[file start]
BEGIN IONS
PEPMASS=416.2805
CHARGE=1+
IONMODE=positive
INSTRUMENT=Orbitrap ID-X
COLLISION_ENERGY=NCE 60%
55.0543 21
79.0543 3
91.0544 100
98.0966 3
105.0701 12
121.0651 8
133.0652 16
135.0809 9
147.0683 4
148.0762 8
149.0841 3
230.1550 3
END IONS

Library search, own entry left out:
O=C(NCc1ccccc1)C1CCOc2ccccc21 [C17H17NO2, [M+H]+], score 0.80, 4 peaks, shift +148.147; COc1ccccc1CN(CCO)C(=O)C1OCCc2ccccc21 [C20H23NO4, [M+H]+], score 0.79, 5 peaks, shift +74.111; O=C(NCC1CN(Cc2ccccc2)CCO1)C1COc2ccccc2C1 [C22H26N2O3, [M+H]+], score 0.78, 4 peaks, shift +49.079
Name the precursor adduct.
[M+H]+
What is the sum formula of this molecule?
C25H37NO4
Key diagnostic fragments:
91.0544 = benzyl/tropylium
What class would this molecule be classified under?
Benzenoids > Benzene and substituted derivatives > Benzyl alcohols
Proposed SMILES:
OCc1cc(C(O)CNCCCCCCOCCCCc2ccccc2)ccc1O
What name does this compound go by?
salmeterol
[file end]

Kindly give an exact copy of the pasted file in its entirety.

BEGIN IONS
PEPMASS=416.2805
CHARGE=1+
IONMODE=positive
INSTRUMENT=Orbitrap ID-X
COLLISION_ENERGY=NCE 60%
55.0543 21
79.0543 3
91.0544 100
98.0966 3
105.0701 12
121.0651 8
133.0652 16
135.0809 9
147.0683 4
148.0762 8
149.0841 3
230.1550 3
END IONS

Library search, own entry left out:
O=C(NCc1ccccc1)C1CCOc2ccccc21 [C17H17NO2, [M+H]+], score 0.80, 4 peaks, shift +148.147; COc1ccccc1CN(CCO)C(=O)C1OCCc2ccccc21 [C20H23NO4, [M+H]+], score 0.79, 5 peaks, shift +74.111; O=C(NCC1CN(Cc2ccccc2)CCO1)C1COc2ccccc2C1 [C22H26N2O3, [M+H]+], score 0.78, 4 peaks, shift +49.079
Name the precursor adduct.
[M+H]+
What is the sum formula of this molecule?
C25H37NO4
Key diagnostic fragments:
91.0544 = benzyl/tropylium
What class would this molecule be classified under?
Benzenoids > Benzene and substituted derivatives > Benzyl alcohols
Proposed SMILES:
OCc1cc(C(O)CNCCCCCCOCCCCc2ccccc2)ccc1O
What name does this compound go by?
salmeterol